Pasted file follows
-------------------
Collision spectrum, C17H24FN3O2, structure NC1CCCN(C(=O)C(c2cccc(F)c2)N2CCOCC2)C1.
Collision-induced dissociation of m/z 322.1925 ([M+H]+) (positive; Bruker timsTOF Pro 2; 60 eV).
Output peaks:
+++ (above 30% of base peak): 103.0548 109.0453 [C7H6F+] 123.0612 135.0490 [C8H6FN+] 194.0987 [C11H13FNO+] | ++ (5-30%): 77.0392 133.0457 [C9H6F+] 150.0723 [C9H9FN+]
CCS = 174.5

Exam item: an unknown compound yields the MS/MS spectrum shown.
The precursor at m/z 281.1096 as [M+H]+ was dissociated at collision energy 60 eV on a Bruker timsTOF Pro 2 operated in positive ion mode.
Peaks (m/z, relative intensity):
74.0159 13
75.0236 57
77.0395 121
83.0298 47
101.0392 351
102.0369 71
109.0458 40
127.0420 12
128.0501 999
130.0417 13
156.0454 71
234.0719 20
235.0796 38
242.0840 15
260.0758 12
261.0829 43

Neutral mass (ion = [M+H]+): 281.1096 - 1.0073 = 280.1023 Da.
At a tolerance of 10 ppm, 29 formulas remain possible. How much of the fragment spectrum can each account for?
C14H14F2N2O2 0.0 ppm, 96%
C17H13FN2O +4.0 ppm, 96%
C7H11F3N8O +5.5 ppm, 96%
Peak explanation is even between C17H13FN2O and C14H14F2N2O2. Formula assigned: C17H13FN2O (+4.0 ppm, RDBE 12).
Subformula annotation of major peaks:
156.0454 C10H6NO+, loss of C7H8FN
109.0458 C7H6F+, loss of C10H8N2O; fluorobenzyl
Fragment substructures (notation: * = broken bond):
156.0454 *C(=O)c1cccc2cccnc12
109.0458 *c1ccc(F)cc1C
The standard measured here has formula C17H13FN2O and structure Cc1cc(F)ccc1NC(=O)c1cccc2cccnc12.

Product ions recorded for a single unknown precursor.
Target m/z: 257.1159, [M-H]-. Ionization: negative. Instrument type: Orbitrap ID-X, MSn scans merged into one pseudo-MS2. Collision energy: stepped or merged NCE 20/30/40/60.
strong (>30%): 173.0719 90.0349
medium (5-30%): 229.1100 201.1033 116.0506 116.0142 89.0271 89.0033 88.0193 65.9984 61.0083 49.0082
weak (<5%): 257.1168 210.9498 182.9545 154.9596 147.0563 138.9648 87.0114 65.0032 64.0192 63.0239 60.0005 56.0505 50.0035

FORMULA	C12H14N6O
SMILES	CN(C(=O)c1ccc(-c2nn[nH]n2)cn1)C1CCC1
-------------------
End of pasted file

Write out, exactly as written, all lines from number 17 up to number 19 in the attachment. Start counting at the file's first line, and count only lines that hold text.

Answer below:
128.0501 999
130.0417 13
156.0454 71